This session will offer practical advice on how to: (1) improve test results reporting to stakeholders, (2) what information to report and not to report, (3) the format of the reports, and (4) how to provide information that will help stakeholders effectively use the information contained in the reports.

Specifically, this session’s presenters will address five topics related to test result reports. The session will begin by presenting two contradictory approaches to test results reporting: (1) the ‘Game Day’ approach to reporting, where a snapshot of an examinee’s performance is summarized and displayed, and (2) a more technical report which documents the entire set of outcomes of an examination experiment. The second part of the session will discuss the different types of stakeholder groups that might use test results and the specific reporting needs of each of these groups. Third, the presenters will provide an overview of different varieties of quantitative information (e.g., scores, sub-scores, measurement error, and response time) and when best to include this information in test results reports. Fourth, the format of test results reports—including ideas of how to best use data visualization within a report—will be presented. Lastly, the presenters will discuss issues related to the deployment and delivery of reports.

This session will be a balanced mix of presentation and discussion to allow immediate application of knowledge gained during the session. Opportunities to review and evaluate examples of effective and ineffective reports will also be provided.

 

Tuesday, March 7
4:30 PM - 5:30 PM

New Innovations in Computer-based Tests: Best “Operational” Practices


Presenters:
K. Chris Han, GMAC
Huijuan Meng, GMAC
Jennifer Davis, National Association of Boards of Pharmacy
Kathleen A. Gialluca, Pearson

Session Description:
In this session, new, innovative designs used for four different test programs will be introduced. Two of them are already operational, whereas the others are in planning/development stages and will be launched in the near future. The presentations will cover (1) the goals and issues that each test program faced, (2) the research results and evidence showing the effectiveness of the new approaches, and (3) their practical implications and guidelines.

A Linear-On-The-Fly Testing (LOFT) design was adopted by the National Council of Examiners for Engineering and Surveying (NCEES) for their 8 Fundamentals exams. This session’s presentation describes guidelines for addressing operational challenges and evaluating the psychometric qualities of the LOFT forms from various perspectives. Specifically, the presentation describes a way to select items from the full item bank for use in the LOFT item pool—not only to ensure that the current LOFT exams are successfully deployed and administered but also to ensure that future LOFT item pools are equally effective while having minimal overlap with the preceding pool.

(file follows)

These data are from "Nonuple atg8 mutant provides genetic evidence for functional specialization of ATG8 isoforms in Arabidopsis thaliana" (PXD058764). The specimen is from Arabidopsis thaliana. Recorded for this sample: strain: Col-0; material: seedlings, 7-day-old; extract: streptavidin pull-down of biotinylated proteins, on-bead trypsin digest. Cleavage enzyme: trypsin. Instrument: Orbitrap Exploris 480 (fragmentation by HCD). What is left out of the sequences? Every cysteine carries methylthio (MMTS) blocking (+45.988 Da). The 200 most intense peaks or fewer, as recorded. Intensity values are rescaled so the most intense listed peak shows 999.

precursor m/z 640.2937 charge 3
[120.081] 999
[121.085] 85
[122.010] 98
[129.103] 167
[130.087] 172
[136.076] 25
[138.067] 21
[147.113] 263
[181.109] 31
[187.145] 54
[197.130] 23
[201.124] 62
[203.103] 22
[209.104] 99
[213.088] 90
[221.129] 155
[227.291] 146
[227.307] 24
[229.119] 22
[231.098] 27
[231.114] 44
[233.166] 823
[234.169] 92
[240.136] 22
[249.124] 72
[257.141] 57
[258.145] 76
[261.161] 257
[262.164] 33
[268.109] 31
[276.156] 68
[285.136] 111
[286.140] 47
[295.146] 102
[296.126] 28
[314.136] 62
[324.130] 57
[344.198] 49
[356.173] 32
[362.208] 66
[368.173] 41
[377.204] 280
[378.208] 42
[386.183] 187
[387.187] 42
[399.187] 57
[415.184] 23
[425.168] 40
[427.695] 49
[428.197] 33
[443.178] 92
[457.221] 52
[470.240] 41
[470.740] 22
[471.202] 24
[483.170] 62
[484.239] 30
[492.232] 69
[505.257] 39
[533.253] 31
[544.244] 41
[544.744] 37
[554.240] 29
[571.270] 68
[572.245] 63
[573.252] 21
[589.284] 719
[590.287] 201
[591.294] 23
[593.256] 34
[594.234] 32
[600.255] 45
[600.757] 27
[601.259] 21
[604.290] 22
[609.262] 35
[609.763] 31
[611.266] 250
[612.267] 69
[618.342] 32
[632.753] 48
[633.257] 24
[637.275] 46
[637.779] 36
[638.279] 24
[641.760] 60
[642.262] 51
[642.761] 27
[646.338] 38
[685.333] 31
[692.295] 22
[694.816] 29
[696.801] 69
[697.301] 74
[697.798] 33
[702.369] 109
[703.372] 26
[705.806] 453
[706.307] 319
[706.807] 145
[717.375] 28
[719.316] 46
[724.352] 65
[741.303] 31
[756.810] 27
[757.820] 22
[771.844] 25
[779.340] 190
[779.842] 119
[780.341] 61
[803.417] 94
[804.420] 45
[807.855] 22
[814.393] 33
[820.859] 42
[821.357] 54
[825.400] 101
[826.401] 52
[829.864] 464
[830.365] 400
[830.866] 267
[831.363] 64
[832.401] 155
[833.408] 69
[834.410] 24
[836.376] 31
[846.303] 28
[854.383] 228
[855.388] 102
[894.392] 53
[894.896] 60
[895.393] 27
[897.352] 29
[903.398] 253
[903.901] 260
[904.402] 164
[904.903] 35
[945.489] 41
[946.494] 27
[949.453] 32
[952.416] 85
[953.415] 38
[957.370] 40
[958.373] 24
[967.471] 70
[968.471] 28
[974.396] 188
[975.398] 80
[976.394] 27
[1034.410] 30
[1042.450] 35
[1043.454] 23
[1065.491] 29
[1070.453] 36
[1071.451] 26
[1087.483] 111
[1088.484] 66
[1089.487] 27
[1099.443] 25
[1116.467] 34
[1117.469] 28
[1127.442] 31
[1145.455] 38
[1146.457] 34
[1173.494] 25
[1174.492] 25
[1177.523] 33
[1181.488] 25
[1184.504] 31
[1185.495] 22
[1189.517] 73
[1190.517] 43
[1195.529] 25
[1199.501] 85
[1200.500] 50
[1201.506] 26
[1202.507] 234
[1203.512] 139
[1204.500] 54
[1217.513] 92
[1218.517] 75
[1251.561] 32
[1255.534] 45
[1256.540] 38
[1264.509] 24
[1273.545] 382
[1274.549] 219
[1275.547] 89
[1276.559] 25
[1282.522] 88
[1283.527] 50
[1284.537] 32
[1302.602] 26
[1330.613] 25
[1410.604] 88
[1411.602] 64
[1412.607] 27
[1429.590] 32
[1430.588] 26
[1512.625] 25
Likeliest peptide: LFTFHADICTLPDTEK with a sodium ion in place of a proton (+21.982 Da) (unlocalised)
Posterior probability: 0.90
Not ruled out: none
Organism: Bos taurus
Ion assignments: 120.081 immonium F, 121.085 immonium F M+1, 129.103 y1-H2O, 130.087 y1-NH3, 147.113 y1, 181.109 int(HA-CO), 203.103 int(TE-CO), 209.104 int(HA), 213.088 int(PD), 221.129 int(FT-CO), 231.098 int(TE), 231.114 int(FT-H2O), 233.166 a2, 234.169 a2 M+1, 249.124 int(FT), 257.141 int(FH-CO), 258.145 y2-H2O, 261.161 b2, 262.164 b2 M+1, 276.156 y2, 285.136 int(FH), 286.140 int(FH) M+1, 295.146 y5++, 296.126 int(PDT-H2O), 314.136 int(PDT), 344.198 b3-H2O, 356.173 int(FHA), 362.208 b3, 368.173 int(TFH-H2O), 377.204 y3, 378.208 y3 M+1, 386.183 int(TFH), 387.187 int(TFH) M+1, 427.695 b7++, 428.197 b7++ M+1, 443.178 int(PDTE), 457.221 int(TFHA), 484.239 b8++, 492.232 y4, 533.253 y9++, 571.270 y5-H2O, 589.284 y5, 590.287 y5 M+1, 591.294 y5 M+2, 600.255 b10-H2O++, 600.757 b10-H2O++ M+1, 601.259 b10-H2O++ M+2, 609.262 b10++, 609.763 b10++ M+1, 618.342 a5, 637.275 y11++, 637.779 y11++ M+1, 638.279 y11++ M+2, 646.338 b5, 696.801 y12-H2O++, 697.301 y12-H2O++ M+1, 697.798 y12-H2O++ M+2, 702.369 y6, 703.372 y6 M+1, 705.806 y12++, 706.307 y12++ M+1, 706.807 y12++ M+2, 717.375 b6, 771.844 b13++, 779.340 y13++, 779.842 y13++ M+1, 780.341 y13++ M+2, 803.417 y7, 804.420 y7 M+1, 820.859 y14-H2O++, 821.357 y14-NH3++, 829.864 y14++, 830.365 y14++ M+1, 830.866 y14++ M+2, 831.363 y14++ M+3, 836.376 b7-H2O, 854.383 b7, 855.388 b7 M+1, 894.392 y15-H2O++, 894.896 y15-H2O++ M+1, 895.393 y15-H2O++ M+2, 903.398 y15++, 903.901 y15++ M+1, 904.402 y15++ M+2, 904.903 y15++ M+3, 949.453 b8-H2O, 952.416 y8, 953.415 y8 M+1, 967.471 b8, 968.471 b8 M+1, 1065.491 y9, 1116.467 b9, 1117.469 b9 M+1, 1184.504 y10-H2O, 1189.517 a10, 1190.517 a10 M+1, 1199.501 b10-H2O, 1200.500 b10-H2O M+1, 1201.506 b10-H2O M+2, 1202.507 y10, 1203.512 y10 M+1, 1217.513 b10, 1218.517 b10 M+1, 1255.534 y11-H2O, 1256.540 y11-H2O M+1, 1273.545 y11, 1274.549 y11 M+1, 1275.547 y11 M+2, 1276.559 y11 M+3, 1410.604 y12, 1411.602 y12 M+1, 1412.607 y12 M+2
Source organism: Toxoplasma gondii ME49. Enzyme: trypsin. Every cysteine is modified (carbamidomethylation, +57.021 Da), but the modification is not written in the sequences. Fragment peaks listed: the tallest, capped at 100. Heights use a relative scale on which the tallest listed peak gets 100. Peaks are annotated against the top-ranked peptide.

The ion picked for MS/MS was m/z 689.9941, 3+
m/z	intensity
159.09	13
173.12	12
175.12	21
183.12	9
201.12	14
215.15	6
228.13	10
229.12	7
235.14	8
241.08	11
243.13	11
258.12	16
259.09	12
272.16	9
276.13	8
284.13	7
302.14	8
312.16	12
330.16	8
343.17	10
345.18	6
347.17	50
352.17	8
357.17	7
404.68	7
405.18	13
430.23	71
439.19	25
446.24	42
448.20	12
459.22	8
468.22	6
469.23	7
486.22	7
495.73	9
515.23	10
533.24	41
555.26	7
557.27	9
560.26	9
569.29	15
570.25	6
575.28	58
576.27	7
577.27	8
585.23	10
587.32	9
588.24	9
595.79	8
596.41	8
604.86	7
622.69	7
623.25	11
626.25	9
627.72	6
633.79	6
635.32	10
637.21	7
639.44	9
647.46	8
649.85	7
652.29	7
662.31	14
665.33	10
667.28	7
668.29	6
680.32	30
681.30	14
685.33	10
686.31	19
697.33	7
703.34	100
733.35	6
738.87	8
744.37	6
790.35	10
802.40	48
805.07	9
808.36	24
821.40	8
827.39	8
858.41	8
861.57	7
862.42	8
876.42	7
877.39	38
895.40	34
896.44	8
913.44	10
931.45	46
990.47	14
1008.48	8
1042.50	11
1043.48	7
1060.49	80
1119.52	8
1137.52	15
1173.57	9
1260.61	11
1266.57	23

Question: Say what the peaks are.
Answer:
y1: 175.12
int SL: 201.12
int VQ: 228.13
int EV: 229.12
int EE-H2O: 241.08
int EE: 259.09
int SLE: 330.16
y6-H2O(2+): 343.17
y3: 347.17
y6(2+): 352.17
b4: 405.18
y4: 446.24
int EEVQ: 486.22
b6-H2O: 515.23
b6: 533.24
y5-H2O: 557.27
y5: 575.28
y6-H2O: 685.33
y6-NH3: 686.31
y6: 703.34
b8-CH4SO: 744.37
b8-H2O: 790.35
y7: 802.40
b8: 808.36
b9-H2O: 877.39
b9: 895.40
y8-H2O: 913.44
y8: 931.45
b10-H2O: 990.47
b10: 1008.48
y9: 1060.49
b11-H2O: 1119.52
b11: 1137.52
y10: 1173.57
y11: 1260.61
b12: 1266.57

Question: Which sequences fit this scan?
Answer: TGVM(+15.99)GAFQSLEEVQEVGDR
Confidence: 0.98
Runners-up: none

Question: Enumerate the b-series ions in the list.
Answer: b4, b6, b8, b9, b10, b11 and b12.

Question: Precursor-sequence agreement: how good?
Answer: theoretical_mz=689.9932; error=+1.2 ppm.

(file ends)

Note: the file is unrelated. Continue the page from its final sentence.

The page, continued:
The Executive Assessment (EA) test was developed to evaluate a candidate’s readiness for executive MBA degree programs. The EA test was developed based on the new multistage testing (MST) with cross-sectional routing (CSR) in the design of the EA test. In EA’s MST with CSR, the correlational relationship among sectional scores is used only for routing and not for score estimation for each section. The result of study suggests that employing MST with CSR can meaningfully improve overall measurement efficiency—especially when the test is short. The study also introduces the real-world implementation of the new MST with CSR with the EA test.

The Pallet Assembly (PA) design utilizes a collection of equivalent test forms (a “pallet”) constructed using automated test assembly methods based on form- and pallet-wide objectives and constraints. The PA design will be implemented in Fall 2016 for the North American Pharmacy Licensure Examination (NAPLEX) offered by the National Association of Boards of Pharmacy (NABP).

A hybrid design (LOFT+CAT) with item parameter imputation approach has been developed potentially for the future version of NMAT-by-GMAC—a graduate business school admission test used in India to address the challenges of using new items operationally in an adaptive test.

 

Wednesday, March 8
8:45 AM - 9:45 AM

The Basics of Blockchain: What it is and What it Could Mean for Your Credential Program


Presenters:
Vikas Wadhwani, Cisco
Mark Mercury, Pearson VUE

Session Description:
An Internet search of the term Blockchain will return a mix of articles that go deep on how this buzzed-about technology works. Other articles found will have such titles as “Blockchain: Over-hyped bandwagon or truly revolutionary technology?” For those who have heard rumblings of Blockchain, it can be somewhat confusing. For those who haven’t heard of it (yet), Blockchain is downright mystifying.

Blockchain is being explored for an assortment of uses, including: (1) content distribution, (2) storing evidence, (3) credential issuing, (4) validation, (5) badging, and even (6) certification programs related to Bitcoin.

In this session, the presenters will explore: (1) what Blockchain is, (2) what Blockchain is not, (3) common misconceptions, (4) what impact this technology could have on the credentialing industry, and (5) key challenges that will need to be addressed before Blockchain could be effectively implemented for credential management.

Attendees will leave the session with a basic understanding of what Blockchain is, how it works, and why it’s something to keep an eye on in the years ahead.

 

Pearson VUE

Visit us at ATP booth #26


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Innovations in Testing
Exhibit Hall Hours & Events

Sunday, March 5

6:00 PM - 7:30 PM

 

Opening Reception

 

Monday, March 6

7:30 AM - 8:30 AM

Breakfast with Exhibitors

10:30 AM - 11:00 AM

Coffee Break with Exhibitors

12:00 PM - 1:15 PM

Lunch with Exhibitors & Product Demos

2:15 PM - 2:30 PM

Networking Coffee Break with Exhibitors

3:30 PM - 4:30 PM

 

Dessert with Exhibitors

 

5:30 PM - 7:00 PM

 

Reception with Exhibitors and ePoster Sessions

 

7:30 PM - 10:00 PM

 

Pearson VUE
“Rock the Country” party
Click here

 

Tuesday, March 7

7:30 AM - 8:30 AM

Breakfast with Exhibitors

10:00 AM - 10:15 AM

Break with Exhibitors

11:45 AM - 1:00 PM

Lunch with Exhibitors

2:00 PM - 4:30 PM

Dessert with Exhibitors/Ignite Table Discussions